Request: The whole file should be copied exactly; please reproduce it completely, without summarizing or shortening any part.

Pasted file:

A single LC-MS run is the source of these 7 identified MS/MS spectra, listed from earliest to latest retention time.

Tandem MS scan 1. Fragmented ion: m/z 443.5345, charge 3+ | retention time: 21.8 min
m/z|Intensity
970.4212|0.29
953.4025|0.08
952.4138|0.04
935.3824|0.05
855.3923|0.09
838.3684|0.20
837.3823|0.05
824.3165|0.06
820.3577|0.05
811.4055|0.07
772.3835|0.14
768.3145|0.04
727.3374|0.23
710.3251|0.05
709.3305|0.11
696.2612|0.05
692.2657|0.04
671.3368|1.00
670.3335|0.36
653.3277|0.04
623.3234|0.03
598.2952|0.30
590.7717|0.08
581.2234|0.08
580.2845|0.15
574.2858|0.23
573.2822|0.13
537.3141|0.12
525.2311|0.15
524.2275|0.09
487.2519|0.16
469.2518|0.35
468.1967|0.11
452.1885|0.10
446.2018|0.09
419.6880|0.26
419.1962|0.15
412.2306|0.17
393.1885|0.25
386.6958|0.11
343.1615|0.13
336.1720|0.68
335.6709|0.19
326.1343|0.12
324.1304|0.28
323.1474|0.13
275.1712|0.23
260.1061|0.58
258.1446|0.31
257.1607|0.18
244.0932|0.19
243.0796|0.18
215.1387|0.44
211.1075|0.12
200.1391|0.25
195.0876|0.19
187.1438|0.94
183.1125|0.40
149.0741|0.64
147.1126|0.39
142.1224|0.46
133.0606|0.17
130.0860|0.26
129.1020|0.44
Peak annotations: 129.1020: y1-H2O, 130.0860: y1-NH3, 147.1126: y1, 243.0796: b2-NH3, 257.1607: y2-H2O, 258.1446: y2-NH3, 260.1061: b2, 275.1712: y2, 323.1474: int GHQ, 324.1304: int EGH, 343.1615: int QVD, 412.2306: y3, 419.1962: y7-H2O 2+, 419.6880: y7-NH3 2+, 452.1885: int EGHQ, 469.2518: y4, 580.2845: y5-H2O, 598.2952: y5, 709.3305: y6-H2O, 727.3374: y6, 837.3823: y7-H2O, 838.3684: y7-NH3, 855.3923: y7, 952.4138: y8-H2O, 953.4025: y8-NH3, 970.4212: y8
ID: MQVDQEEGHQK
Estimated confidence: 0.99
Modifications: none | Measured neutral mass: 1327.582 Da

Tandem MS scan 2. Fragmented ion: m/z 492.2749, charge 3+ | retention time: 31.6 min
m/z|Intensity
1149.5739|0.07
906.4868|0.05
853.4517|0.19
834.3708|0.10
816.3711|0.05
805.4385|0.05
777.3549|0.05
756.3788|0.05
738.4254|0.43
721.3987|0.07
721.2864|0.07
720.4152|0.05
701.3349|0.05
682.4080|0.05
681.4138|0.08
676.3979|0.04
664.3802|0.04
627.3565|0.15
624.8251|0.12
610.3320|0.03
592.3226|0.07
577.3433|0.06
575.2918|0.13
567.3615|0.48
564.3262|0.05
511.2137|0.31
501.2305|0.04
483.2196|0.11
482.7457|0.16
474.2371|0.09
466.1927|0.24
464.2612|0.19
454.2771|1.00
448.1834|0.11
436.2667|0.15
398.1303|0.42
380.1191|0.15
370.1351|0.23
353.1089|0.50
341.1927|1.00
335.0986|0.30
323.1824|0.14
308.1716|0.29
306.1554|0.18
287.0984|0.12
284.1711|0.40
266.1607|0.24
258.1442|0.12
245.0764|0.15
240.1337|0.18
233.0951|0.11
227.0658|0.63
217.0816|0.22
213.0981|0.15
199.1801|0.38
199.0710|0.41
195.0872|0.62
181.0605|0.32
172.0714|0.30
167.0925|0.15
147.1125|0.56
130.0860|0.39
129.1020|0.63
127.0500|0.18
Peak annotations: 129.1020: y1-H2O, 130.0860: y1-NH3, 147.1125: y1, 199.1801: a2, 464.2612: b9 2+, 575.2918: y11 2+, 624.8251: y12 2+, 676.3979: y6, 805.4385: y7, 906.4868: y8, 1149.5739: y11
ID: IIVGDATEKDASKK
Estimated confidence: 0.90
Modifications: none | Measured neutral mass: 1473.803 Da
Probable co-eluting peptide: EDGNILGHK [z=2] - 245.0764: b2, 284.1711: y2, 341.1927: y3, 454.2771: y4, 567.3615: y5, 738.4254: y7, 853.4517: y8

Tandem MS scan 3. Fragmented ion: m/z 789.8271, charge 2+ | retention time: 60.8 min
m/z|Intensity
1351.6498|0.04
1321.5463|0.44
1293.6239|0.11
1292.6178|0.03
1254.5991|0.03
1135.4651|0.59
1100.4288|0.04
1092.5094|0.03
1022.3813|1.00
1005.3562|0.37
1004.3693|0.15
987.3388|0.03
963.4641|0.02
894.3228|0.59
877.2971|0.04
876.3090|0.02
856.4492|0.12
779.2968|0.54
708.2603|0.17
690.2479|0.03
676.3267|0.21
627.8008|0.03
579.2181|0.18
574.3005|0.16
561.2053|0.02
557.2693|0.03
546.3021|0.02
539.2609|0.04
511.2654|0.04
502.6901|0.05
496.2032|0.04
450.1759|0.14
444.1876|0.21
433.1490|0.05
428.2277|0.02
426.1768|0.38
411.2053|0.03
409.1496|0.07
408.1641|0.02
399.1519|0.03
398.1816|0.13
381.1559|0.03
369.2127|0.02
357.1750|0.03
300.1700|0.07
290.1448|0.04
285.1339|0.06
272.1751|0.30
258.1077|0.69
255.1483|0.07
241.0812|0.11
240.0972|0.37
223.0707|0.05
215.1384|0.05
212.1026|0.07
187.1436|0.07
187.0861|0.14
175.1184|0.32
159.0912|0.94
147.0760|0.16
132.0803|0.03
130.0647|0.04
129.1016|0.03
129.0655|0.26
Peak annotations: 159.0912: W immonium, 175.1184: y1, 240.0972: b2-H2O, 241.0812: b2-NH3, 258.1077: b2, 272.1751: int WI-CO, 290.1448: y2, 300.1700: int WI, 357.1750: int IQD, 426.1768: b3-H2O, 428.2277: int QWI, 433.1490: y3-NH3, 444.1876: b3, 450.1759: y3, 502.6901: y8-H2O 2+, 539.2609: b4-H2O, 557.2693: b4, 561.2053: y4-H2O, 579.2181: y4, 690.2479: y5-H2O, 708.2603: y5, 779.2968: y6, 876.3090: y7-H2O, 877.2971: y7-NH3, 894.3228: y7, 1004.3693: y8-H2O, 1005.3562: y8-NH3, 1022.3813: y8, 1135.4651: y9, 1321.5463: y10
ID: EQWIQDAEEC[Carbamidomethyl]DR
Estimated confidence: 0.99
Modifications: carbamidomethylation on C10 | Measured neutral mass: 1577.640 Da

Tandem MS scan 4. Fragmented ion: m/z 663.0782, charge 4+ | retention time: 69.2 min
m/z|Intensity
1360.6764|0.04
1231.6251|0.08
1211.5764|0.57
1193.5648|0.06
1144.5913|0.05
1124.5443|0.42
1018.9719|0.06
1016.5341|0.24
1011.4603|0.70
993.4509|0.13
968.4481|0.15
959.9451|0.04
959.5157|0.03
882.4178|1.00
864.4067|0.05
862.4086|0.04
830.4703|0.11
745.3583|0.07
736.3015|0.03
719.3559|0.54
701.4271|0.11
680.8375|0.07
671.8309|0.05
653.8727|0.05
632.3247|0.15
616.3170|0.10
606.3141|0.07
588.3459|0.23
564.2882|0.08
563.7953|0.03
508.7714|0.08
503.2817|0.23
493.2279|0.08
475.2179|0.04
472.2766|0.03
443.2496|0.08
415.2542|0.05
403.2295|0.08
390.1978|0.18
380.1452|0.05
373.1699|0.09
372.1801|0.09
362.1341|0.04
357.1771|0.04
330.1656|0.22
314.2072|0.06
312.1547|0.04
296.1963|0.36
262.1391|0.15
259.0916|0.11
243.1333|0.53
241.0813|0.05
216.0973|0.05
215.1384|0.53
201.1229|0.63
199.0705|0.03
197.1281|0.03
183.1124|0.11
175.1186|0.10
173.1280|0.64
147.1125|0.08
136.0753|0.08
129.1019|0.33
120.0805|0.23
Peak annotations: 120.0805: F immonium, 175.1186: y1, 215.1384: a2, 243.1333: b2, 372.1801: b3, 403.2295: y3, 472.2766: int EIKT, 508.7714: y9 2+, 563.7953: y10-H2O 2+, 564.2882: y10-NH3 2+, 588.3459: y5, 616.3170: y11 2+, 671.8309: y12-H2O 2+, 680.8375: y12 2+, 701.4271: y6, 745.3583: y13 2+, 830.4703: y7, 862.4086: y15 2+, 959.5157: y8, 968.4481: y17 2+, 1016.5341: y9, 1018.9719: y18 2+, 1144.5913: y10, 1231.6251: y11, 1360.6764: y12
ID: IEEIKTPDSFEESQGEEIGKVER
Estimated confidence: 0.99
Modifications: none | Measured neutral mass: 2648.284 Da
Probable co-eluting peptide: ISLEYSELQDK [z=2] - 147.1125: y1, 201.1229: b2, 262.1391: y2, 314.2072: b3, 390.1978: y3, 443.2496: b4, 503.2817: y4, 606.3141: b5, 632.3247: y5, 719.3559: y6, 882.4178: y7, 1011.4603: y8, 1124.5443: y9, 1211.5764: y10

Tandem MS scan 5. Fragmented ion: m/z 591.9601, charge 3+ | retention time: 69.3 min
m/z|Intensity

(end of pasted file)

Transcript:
A single LC-MS run is the source of these 7 identified MS/MS spectra, listed from earliest to latest retention time.

Tandem MS scan 1. Fragmented ion: m/z 443.5345, charge 3+ | retention time: 21.8 min
m/z|Intensity
970.4212|0.29
953.4025|0.08
952.4138|0.04
935.3824|0.05
855.3923|0.09
838.3684|0.20
837.3823|0.05
824.3165|0.06
820.3577|0.05
811.4055|0.07
772.3835|0.14
768.3145|0.04
727.3374|0.23
710.3251|0.05
709.3305|0.11
696.2612|0.05
692.2657|0.04
671.3368|1.00
670.3335|0.36
653.3277|0.04
623.3234|0.03
598.2952|0.30
590.7717|0.08
581.2234|0.08
580.2845|0.15
574.2858|0.23
573.2822|0.13
537.3141|0.12
525.2311|0.15
524.2275|0.09
487.2519|0.16
469.2518|0.35
468.1967|0.11
452.1885|0.10
446.2018|0.09
419.6880|0.26
419.1962|0.15
412.2306|0.17
393.1885|0.25
386.6958|0.11
343.1615|0.13
336.1720|0.68
335.6709|0.19
326.1343|0.12
324.1304|0.28
323.1474|0.13
275.1712|0.23
260.1061|0.58
258.1446|0.31
257.1607|0.18
244.0932|0.19
243.0796|0.18
215.1387|0.44
211.1075|0.12
200.1391|0.25
195.0876|0.19
187.1438|0.94
183.1125|0.40
149.0741|0.64
147.1126|0.39
142.1224|0.46
133.0606|0.17
130.0860|0.26
129.1020|0.44
Peak annotations: 129.1020: y1-H2O, 130.0860: y1-NH3, 147.1126: y1, 243.0796: b2-NH3, 257.1607: y2-H2O, 258.1446: y2-NH3, 260.1061: b2, 275.1712: y2, 323.1474: int GHQ, 324.1304: int EGH, 343.1615: int QVD, 412.2306: y3, 419.1962: y7-H2O 2+, 419.6880: y7-NH3 2+, 452.1885: int EGHQ, 469.2518: y4, 580.2845: y5-H2O, 598.2952: y5, 709.3305: y6-H2O, 727.3374: y6, 837.3823: y7-H2O, 838.3684: y7-NH3, 855.3923: y7, 952.4138: y8-H2O, 953.4025: y8-NH3, 970.4212: y8
ID: MQVDQEEGHQK
Estimated confidence: 0.99
Modifications: none | Measured neutral mass: 1327.582 Da

Tandem MS scan 2. Fragmented ion: m/z 492.2749, charge 3+ | retention time: 31.6 min
m/z|Intensity
1149.5739|0.07
906.4868|0.05
853.4517|0.19
834.3708|0.10
816.3711|0.05
805.4385|0.05
777.3549|0.05
756.3788|0.05
738.4254|0.43
721.3987|0.07
721.2864|0.07
720.4152|0.05
701.3349|0.05
682.4080|0.05
681.4138|0.08
676.3979|0.04
664.3802|0.04
627.3565|0.15
624.8251|0.12
610.3320|0.03
592.3226|0.07
577.3433|0.06
575.2918|0.13
567.3615|0.48
564.3262|0.05
511.2137|0.31
501.2305|0.04
483.2196|0.11
482.7457|0.16
474.2371|0.09
466.1927|0.24
464.2612|0.19
454.2771|1.00
448.1834|0.11
436.2667|0.15
398.1303|0.42
380.1191|0.15
370.1351|0.23
353.1089|0.50
341.1927|1.00
335.0986|0.30
323.1824|0.14
308.1716|0.29
306.1554|0.18
287.0984|0.12
284.1711|0.40
266.1607|0.24
258.1442|0.12
245.0764|0.15
240.1337|0.18
233.0951|0.11
227.0658|0.63
217.0816|0.22
213.0981|0.15
199.1801|0.38
199.0710|0.41
195.0872|0.62
181.0605|0.32
172.0714|0.30
167.0925|0.15
147.1125|0.56
130.0860|0.39
129.1020|0.63
127.0500|0.18
Peak annotations: 129.1020: y1-H2O, 130.0860: y1-NH3, 147.1125: y1, 199.1801: a2, 464.2612: b9 2+, 575.2918: y11 2+, 624.8251: y12 2+, 676.3979: y6, 805.4385: y7, 906.4868: y8, 1149.5739: y11
ID: IIVGDATEKDASKK
Estimated confidence: 0.90
Modifications: none | Measured neutral mass: 1473.803 Da
Probable co-eluting peptide: EDGNILGHK [z=2] - 245.0764: b2, 284.1711: y2, 341.1927: y3, 454.2771: y4, 567.3615: y5, 738.4254: y7, 853.4517: y8

Tandem MS scan 3. Fragmented ion: m/z 789.8271, charge 2+ | retention time: 60.8 min
m/z|Intensity
1351.6498|0.04
1321.5463|0.44
1293.6239|0.11
1292.6178|0.03
1254.5991|0.03
1135.4651|0.59
1100.4288|0.04
1092.5094|0.03
1022.3813|1.00
1005.3562|0.37
1004.3693|0.15
987.3388|0.03
963.4641|0.02
894.3228|0.59
877.2971|0.04
876.3090|0.02
856.4492|0.12
779.2968|0.54
708.2603|0.17
690.2479|0.03
676.3267|0.21
627.8008|0.03
579.2181|0.18
574.3005|0.16
561.2053|0.02
557.2693|0.03
546.3021|0.02
539.2609|0.04
511.2654|0.04
502.6901|0.05
496.2032|0.04
450.1759|0.14
444.1876|0.21
433.1490|0.05
428.2277|0.02
426.1768|0.38
411.2053|0.03
409.1496|0.07
408.1641|0.02
399.1519|0.03
398.1816|0.13
381.1559|0.03
369.2127|0.02
357.1750|0.03
300.1700|0.07
290.1448|0.04
285.1339|0.06
272.1751|0.30
258.1077|0.69
255.1483|0.07
241.0812|0.11
240.0972|0.37
223.0707|0.05
215.1384|0.05
212.1026|0.07
187.1436|0.07
187.0861|0.14
175.1184|0.32
159.0912|0.94
147.0760|0.16
132.0803|0.03
130.0647|0.04
129.1016|0.03
129.0655|0.26
Peak annotations: 159.0912: W immonium, 175.1184: y1, 240.0972: b2-H2O, 241.0812: b2-NH3, 258.1077: b2, 272.1751: int WI-CO, 290.1448: y2, 300.1700: int WI, 357.1750: int IQD, 426.1768: b3-H2O, 428.2277: int QWI, 433.1490: y3-NH3, 444.1876: b3, 450.1759: y3, 502.6901: y8-H2O 2+, 539.2609: b4-H2O, 557.2693: b4, 561.2053: y4-H2O, 579.2181: y4, 690.2479: y5-H2O, 708.2603: y5, 779.2968: y6, 876.3090: y7-H2O, 877.2971: y7-NH3, 894.3228: y7, 1004.3693: y8-H2O, 1005.3562: y8-NH3, 1022.3813: y8, 1135.4651: y9, 1321.5463: y10
ID: EQWIQDAEEC[Carbamidomethyl]DR
Estimated confidence: 0.99
Modifications: carbamidomethylation on C10 | Measured neutral mass: 1577.640 Da

Tandem MS scan 4. Fragmented ion: m/z 663.0782, charge 4+ | retention time: 69.2 min
m/z|Intensity
1360.6764|0.04
1231.6251|0.08
1211.5764|0.57
1193.5648|0.06
1144.5913|0.05
1124.5443|0.42
1018.9719|0.06
1016.5341|0.24
1011.4603|0.70
993.4509|0.13
968.4481|0.15
959.9451|0.04
959.5157|0.03
882.4178|1.00
864.4067|0.05
862.4086|0.04
830.4703|0.11
745.3583|0.07
736.3015|0.03
719.3559|0.54
701.4271|0.11
680.8375|0.07
671.8309|0.05
653.8727|0.05
632.3247|0.15
616.3170|0.10
606.3141|0.07
588.3459|0.23
564.2882|0.08
563.7953|0.03
508.7714|0.08
503.2817|0.23
493.2279|0.08
475.2179|0.04
472.2766|0.03
443.2496|0.08
415.2542|0.05
403.2295|0.08
390.1978|0.18
380.1452|0.05
373.1699|0.09
372.1801|0.09
362.1341|0.04
357.1771|0.04
330.1656|0.22
314.2072|0.06
312.1547|0.04
296.1963|0.36
262.1391|0.15
259.0916|0.11
243.1333|0.53
241.0813|0.05
216.0973|0.05
215.1384|0.53
201.1229|0.63
199.0705|0.03
197.1281|0.03
183.1124|0.11
175.1186|0.10
173.1280|0.64
147.1125|0.08
136.0753|0.08
129.1019|0.33
120.0805|0.23
Peak annotations: 120.0805: F immonium, 175.1186: y1, 215.1384: a2, 243.1333: b2, 372.1801: b3, 403.2295: y3, 472.2766: int EIKT, 508.7714: y9 2+, 563.7953: y10-H2O 2+, 564.2882: y10-NH3 2+, 588.3459: y5, 616.3170: y11 2+, 671.8309: y12-H2O 2+, 680.8375: y12 2+, 701.4271: y6, 745.3583: y13 2+, 830.4703: y7, 862.4086: y15 2+, 959.5157: y8, 968.4481: y17 2+, 1016.5341: y9, 1018.9719: y18 2+, 1144.5913: y10, 1231.6251: y11, 1360.6764: y12
ID: IEEIKTPDSFEESQGEEIGKVER
Estimated confidence: 0.99
Modifications: none | Measured neutral mass: 2648.284 Da
Probable co-eluting peptide: ISLEYSELQDK [z=2] - 147.1125: y1, 201.1229: b2, 262.1391: y2, 314.2072: b3, 390.1978: y3, 443.2496: b4, 503.2817: y4, 606.3141: b5, 632.3247: y5, 719.3559: y6, 882.4178: y7, 1011.4603: y8, 1124.5443: y9, 1211.5764: y10

Tandem MS scan 5. Fragmented ion: m/z 591.9601, charge 3+ | retention time: 69.3 min
m/z|Intensity